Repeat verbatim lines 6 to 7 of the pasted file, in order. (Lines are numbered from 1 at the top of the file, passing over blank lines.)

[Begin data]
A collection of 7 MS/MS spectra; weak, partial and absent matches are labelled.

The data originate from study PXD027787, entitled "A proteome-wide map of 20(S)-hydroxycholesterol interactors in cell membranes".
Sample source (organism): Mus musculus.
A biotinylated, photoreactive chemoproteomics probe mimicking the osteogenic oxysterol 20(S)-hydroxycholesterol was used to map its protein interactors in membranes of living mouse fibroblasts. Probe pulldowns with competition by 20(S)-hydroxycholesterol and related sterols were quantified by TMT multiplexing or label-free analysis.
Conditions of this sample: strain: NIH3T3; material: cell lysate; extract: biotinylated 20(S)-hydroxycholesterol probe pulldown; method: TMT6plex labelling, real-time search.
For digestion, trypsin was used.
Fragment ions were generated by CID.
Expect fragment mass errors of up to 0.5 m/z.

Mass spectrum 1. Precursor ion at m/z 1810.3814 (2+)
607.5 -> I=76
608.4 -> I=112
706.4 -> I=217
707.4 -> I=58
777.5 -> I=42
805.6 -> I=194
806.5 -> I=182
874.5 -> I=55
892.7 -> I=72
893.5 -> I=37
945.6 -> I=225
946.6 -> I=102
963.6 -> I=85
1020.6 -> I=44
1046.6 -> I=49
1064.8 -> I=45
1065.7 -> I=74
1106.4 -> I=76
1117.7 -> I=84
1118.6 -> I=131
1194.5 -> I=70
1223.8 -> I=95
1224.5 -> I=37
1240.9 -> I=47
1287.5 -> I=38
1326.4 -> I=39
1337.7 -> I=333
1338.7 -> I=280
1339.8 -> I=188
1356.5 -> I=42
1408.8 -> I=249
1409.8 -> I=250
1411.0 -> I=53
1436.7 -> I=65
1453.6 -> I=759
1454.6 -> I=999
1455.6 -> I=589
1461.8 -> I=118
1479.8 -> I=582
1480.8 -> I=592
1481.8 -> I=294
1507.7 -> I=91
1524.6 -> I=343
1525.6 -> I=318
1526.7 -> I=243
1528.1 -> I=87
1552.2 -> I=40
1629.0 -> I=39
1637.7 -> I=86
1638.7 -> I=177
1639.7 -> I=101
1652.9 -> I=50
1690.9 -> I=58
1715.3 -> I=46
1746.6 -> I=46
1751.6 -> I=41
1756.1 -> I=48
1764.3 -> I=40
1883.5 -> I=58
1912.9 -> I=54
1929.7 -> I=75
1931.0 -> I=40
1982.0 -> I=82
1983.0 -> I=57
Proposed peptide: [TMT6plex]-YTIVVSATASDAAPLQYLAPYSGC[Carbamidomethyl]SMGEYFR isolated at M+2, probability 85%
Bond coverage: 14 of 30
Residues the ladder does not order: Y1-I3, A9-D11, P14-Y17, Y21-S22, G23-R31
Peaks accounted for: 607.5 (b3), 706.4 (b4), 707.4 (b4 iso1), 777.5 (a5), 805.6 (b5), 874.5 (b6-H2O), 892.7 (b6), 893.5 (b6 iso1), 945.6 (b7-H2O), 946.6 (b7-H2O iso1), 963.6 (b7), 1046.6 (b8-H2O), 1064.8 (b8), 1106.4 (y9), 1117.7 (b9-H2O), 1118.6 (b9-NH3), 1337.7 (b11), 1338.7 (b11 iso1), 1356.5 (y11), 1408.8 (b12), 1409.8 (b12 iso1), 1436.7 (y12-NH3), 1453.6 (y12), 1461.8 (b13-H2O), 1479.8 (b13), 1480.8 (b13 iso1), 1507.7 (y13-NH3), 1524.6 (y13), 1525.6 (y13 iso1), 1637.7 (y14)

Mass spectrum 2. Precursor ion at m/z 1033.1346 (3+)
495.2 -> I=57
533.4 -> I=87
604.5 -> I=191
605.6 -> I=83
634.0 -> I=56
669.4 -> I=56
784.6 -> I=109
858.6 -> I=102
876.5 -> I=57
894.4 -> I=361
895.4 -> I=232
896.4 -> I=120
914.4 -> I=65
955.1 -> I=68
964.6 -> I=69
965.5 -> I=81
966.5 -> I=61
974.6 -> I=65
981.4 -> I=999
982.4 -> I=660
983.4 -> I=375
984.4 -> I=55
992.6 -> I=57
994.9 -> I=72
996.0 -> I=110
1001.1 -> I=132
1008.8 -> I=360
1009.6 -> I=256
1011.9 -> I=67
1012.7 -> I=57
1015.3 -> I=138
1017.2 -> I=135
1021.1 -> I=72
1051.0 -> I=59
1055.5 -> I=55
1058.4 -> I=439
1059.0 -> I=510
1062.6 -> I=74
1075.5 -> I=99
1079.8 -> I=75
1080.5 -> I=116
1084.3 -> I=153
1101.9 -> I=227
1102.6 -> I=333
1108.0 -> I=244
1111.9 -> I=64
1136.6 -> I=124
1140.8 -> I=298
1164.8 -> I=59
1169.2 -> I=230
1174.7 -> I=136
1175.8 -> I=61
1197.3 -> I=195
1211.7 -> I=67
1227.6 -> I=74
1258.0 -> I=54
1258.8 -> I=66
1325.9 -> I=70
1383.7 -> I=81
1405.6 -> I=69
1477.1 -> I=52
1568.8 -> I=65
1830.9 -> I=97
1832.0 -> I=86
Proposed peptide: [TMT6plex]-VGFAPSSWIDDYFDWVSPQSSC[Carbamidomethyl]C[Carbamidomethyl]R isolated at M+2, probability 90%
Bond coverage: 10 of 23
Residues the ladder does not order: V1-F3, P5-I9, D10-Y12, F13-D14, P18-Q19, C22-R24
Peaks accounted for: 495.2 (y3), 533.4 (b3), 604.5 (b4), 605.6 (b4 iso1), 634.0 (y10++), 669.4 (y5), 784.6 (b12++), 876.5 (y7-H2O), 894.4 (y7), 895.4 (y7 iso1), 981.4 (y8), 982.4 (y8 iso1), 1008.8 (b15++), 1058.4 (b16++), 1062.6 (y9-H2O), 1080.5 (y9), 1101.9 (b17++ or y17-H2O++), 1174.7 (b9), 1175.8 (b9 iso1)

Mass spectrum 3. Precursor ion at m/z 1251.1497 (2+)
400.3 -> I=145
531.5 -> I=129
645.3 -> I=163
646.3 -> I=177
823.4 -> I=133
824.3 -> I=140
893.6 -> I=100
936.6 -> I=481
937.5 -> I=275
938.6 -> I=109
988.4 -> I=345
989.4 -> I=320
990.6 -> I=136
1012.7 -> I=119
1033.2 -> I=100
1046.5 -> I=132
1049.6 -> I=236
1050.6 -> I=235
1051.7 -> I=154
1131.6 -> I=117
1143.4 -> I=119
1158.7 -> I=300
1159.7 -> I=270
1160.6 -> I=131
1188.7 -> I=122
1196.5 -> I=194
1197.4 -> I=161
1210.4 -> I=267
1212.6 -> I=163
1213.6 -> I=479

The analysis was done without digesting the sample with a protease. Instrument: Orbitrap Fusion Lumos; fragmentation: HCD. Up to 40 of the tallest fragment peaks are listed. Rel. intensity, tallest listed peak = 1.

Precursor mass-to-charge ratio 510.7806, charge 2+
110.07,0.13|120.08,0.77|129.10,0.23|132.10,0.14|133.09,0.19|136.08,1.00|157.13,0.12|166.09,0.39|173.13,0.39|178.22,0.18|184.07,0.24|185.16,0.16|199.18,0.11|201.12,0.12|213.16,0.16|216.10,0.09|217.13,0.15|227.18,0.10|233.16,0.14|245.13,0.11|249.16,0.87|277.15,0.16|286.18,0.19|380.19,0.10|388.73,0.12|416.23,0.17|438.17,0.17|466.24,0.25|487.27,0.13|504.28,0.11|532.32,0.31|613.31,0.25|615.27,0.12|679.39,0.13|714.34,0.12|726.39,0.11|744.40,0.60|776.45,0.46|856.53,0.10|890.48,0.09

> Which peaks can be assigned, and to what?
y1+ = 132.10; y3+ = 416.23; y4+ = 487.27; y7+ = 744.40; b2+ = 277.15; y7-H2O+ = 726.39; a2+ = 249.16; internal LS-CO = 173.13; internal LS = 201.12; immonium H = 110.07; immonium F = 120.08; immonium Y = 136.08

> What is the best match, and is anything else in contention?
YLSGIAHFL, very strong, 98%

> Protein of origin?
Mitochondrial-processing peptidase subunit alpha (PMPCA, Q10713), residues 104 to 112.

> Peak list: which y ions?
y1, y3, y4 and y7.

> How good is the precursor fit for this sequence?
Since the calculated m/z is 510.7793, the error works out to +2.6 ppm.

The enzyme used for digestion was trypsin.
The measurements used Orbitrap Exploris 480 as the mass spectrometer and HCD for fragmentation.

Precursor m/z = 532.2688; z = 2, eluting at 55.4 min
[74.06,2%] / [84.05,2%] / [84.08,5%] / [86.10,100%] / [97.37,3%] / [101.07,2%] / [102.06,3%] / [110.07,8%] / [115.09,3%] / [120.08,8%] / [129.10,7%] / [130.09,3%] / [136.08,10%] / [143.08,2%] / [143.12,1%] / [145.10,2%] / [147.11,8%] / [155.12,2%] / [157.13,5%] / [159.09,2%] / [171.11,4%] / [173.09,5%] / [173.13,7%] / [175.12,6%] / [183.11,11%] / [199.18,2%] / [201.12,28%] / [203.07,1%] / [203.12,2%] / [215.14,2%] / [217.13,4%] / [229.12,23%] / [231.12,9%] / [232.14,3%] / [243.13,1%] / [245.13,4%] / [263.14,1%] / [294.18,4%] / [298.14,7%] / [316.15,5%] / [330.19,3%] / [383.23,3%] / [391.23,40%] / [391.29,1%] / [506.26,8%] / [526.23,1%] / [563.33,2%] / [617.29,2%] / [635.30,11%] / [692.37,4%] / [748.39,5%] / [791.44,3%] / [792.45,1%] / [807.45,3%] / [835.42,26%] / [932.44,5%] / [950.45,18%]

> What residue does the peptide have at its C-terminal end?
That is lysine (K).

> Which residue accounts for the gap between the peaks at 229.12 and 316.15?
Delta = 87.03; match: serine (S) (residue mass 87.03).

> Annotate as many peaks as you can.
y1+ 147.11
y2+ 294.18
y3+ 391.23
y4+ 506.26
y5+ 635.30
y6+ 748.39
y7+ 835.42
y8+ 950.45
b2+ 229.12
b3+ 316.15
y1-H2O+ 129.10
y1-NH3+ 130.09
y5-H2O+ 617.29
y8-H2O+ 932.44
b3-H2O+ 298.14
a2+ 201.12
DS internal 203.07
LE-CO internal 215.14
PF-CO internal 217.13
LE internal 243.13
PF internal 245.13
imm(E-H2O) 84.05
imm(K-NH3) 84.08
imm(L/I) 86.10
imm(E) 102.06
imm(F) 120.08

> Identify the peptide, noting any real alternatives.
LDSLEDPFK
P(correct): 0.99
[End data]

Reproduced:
For digestion, trypsin was used.
Fragment ions were generated by CID.